SOL17 DoodleaDay 7 Inner Critic


How do you overcome your inner critic?

#DoodleaDay is helping me have that conversation — the one in the above doodle. It’s so common, isn’t it? Especially if you’re just starting a project of any kind. For me it was starting blogging, and then to keep up with blogging.

And now it is doodling– I doodle in lines and squiggles; I’m not an artist, but I think this doodling daily is improving that, along with overcoming my blogging arguments.

So my advice to myself and my readers is to to keep trying — and like that last part on the doodle:

we learn when we read and watch what others do,

so acknowledge those who went before

by honoring them with your take

on what was learned from them,

and share so others learn too.

Just go where your heart takes you and share it–

As sharing like this makes the world great!


Places I’ve learned:

Resources to Start Blogging:

The Fear of Sharing by George Couros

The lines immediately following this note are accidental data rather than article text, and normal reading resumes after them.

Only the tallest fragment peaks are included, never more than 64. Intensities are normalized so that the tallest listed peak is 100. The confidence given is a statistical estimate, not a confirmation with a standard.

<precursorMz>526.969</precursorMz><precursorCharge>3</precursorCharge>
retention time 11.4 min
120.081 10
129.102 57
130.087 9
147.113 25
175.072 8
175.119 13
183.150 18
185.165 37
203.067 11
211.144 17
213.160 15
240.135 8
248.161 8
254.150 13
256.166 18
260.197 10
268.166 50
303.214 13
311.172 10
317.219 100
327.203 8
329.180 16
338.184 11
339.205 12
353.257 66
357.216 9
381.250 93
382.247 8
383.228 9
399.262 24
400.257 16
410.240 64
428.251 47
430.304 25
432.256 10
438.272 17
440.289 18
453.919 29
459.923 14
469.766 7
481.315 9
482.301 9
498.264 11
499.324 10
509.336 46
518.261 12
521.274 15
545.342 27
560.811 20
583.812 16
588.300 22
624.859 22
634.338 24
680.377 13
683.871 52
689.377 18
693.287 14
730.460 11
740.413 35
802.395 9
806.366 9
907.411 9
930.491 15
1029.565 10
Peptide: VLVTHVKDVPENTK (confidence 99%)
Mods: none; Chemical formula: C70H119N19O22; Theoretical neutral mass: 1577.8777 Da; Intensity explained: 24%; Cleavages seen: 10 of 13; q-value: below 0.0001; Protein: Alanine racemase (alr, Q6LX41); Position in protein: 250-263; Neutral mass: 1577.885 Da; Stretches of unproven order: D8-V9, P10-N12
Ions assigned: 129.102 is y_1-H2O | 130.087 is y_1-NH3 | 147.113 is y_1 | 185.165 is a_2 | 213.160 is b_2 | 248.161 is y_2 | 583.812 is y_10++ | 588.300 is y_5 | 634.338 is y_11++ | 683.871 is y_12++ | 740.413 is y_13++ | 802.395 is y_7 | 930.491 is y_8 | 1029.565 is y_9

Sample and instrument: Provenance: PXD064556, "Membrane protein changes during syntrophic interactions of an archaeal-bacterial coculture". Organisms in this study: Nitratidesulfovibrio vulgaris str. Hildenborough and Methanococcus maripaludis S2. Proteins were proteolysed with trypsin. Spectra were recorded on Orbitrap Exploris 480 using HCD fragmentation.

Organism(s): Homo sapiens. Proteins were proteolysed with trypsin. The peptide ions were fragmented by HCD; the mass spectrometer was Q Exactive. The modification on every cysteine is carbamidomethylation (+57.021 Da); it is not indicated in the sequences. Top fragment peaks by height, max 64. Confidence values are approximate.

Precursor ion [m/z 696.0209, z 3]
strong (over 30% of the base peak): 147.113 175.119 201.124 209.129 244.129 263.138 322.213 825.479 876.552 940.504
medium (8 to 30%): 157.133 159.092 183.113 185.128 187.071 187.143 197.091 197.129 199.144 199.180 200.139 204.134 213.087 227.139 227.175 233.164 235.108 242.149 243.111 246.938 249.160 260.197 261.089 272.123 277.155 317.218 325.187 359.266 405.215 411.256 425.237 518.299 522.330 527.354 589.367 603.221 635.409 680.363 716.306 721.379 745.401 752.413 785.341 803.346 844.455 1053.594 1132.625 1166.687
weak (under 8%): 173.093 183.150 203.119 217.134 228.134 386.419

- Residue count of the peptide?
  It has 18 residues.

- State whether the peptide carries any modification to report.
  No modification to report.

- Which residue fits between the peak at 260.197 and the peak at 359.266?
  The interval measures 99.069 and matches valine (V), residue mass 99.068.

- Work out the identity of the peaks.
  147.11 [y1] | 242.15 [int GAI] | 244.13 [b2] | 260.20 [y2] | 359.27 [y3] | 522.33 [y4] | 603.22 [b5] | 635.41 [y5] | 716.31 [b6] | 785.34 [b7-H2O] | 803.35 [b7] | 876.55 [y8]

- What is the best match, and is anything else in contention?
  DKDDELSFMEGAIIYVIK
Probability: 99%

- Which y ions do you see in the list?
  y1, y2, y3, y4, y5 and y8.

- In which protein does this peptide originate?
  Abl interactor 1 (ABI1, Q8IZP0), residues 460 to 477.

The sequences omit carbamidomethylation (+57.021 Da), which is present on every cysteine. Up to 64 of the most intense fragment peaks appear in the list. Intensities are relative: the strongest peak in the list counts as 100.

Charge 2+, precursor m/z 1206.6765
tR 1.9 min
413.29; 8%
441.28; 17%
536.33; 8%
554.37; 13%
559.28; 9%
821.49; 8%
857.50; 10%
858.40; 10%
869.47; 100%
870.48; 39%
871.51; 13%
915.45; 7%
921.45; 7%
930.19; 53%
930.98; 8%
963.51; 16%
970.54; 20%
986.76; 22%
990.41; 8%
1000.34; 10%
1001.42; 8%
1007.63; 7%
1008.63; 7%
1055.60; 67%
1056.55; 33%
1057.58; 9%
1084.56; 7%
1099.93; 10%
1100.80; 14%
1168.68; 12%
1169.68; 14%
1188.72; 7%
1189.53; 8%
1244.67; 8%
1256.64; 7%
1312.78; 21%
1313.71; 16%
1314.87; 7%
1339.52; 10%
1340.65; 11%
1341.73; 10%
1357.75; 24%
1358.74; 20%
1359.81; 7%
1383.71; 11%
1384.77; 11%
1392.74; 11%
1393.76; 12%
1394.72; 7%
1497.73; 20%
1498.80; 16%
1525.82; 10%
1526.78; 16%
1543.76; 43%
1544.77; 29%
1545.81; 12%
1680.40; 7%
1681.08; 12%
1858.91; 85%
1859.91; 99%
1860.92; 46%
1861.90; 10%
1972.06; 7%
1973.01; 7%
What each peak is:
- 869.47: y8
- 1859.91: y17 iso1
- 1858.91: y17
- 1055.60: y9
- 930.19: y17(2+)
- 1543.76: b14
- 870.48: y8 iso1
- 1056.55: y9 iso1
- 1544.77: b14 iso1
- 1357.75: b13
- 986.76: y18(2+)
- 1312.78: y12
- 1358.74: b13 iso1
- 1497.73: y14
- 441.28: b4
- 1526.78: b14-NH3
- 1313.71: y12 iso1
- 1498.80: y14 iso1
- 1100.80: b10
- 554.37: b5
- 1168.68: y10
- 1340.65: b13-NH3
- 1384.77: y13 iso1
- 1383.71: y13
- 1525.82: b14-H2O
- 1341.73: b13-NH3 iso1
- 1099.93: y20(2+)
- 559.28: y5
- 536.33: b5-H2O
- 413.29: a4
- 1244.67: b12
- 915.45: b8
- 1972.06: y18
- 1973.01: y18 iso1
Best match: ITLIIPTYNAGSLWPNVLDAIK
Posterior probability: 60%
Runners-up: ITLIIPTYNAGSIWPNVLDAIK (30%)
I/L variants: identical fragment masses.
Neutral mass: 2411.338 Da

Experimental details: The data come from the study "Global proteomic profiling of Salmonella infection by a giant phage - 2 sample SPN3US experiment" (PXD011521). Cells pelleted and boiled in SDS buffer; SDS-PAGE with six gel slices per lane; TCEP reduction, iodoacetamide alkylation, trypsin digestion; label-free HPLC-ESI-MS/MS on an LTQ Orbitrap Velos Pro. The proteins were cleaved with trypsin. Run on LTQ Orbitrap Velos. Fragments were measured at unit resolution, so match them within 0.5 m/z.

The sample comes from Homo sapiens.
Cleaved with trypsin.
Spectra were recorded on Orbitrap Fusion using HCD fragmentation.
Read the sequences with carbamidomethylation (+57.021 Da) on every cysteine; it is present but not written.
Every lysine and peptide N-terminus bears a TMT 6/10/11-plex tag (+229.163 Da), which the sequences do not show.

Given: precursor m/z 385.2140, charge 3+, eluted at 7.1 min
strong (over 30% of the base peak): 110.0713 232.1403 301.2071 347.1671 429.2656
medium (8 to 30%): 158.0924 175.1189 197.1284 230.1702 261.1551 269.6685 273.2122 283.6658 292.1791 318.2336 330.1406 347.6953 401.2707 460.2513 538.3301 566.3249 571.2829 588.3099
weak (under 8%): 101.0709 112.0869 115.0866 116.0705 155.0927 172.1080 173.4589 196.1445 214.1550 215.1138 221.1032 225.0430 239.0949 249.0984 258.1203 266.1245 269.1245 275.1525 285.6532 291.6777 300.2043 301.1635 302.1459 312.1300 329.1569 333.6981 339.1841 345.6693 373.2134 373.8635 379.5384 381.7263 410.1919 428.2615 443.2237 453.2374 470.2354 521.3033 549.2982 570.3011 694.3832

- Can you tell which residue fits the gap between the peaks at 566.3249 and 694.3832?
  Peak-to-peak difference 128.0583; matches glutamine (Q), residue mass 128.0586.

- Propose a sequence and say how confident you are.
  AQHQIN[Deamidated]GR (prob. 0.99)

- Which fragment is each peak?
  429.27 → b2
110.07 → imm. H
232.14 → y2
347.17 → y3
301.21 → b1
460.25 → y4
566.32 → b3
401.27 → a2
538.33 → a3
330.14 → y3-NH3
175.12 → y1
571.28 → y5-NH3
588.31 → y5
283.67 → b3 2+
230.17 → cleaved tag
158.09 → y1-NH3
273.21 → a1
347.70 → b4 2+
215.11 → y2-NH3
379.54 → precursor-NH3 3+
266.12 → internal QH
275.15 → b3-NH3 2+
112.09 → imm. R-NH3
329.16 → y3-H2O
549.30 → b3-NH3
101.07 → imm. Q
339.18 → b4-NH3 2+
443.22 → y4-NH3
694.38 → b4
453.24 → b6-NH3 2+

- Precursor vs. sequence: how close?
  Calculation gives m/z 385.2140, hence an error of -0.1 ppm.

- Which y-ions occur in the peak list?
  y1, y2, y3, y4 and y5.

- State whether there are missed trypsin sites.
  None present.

A Series of blog posts on blogging by George Couros

Why Educators Blog: A series by Sue Waters from Scroll down for more posts

A JumpStart in Technology Class by Jennifer Gonzalez [I’ve take it; it’s awesome- my work here]


haiku sol17 blossoms hail.001.jpeg

Ideas blossom

Doubt hails to destroy, yet melts

to open thought’s bud.


This post is:

Part of Slice of Life 2017 by The Two Writing Teachers

Part of DoodleaDay by Royan Lee— today:  Inner Critic Conversation

My Doodling song — one of my very favorites:

Title Song from Star Trek Enterprise: Where My Heart Will Take Me (Faith of the Heart) originally written by Diane Warren, reworked by Dennis McCarthy for Star Trek Enterprise and sung by Russell Watson.


Doodle by Sheri Edwards

Blossom image and poetry by Sheri Edwards

DigiLit Sunday Balance

Balancing Goals and Needs

The sun rises, sometimes behind the fog and clouds, but it is always there, shining for us.